To learn more about the deer attack event, I interviewed T. Newman, an ecologist in the Department of Forestry. She thought people should stop calling deer “violent”, because we should not call mothers who were trying to protect their children violent. She interpreted this event as the consequence of the social relationship between human and deer, and the reason as “human encroachment”. According to Newman, the first victim touched the fawns and made deer alerted, thus during the period, the does would not give anyone else a chance to come any closer. The only way to protect ourselves from the attacks of deer is to leave them alone. Do not touch them. After all, just like what Newman asserted, “People should know who their neighbors are, and who they share the land with. We should learn how to live with them, not hoping for them to leave.”


Interview with Todd Sigler SIU Police Department

“Deer Attacks” was one of the most popular headlines news at SIU Carbondale two months ago related to violent events facing with a few deer. According to the majority of news published online, 7 people were injured on the SIUC campus including students, campus visitors and members of the official SIUC staff near the wooded paths. People involved with SIUC community were concerned about different kinds of reports that informed for example “Deer Attacks Continue” by H. Murray, Jun, 14, 2005 or “Deer attacks at SIUC hospitalize 4” by M. Garcia, June, 6, 2005. However, Hayle Murray prepared one of the most significant reports from Daily Egyptian on Wednesday, June 15, 2005. This article discussed the biggest reason deer reacted in this aggressive way. Also, Clay Nielson -who works in the SIUC Cooperative Wildlife Research Lab- and Todd Sigler -Director of the Department of Public Safety- evaluated the meaning of fawning seasons during a conference press. Once these events happened, SIUC officials, Wildlife Ecologists, and Police Department, shared their impressions to figure out next actions in terms of deciding what to do in case of the occurrence of more incidents.

In this sense, the mentioned above was the main reason to continue looking for more details about this project, and an excellent opportunity to talk with native speakers. I think that I was lucky because I exchanged ideas with Todd Sigler, who is Director of the Department of Public Safety. He explained to me several things such as “Deer attacks were uncommon problems this year, and this department does not have any previous data or statistics about them because it is a recent and growing inconvenience related to deer population.” In addition he said, because this is not a specific police issue, we do not have any technical procedure that implies to follow step by step. Yet, four important things we have in mind. First, we will not probably participate in relocating or using lethal weapons against deer because it is not part of our job. Second, only if a person is involved in an emergency time, we will participate in a police procedure. Next, we are already prepared to work with media office on campus in order to post cautions about Deer as signs. Finally, we will work with notification in early May to remind every one what happens next month. Also, “my advice or warning for SIU student and campus visitors facing a deer is leave it alone, and be aware how many there in the woods”, he said.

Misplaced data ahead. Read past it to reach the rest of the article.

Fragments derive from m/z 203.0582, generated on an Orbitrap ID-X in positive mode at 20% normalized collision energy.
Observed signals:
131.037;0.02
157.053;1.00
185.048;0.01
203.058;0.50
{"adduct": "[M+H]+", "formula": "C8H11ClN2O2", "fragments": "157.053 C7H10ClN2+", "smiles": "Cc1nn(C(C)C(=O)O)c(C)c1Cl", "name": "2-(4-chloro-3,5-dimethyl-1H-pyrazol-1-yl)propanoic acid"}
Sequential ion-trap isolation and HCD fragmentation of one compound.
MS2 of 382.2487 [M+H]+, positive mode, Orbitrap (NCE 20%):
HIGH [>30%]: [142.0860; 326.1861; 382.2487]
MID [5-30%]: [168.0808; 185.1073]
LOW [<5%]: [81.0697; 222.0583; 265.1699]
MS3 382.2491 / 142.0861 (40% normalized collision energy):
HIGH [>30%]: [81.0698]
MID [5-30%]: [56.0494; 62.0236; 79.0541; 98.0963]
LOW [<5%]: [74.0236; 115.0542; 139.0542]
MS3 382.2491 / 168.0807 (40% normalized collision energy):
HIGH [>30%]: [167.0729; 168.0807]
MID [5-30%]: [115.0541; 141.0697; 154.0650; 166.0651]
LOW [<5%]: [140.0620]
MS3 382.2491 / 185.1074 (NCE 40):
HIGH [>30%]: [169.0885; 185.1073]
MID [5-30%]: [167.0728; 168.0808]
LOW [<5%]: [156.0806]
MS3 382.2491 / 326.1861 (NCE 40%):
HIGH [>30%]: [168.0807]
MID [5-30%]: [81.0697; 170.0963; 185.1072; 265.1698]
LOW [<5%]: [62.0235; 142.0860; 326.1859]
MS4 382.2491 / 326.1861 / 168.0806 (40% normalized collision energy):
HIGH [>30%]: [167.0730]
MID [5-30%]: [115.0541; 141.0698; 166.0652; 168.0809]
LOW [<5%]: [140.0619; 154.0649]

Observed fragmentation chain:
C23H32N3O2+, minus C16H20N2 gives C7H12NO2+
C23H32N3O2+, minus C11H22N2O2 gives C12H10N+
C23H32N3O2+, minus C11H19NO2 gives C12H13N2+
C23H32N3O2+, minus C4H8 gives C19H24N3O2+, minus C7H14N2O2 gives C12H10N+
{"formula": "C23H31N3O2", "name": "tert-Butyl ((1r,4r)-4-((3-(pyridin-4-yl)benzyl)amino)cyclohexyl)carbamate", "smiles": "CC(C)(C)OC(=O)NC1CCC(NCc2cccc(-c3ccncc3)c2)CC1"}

In conclusion, I can say that after realizing my development in English, I feel a little more self-confident because this assignment was one of the most challenging CESL activities in this term for four reasons: demanding specific information, introducing a necessity, talking with a friendly speaker, and being familiar with the topic are primary keys to being successful in learning a second language. Also, tanks CESL and tanks Todd Sigler.

Writting by Angelica